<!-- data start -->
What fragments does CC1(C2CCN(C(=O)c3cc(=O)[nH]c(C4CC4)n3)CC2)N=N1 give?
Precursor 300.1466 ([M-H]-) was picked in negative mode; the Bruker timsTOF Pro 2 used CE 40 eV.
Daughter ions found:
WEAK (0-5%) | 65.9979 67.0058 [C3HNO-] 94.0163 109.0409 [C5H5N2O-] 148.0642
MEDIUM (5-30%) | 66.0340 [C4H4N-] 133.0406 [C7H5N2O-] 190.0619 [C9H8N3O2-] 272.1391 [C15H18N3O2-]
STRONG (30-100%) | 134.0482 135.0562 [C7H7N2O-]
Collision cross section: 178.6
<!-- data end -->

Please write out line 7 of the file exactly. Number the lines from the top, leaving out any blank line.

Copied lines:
Collision cross section: 178.6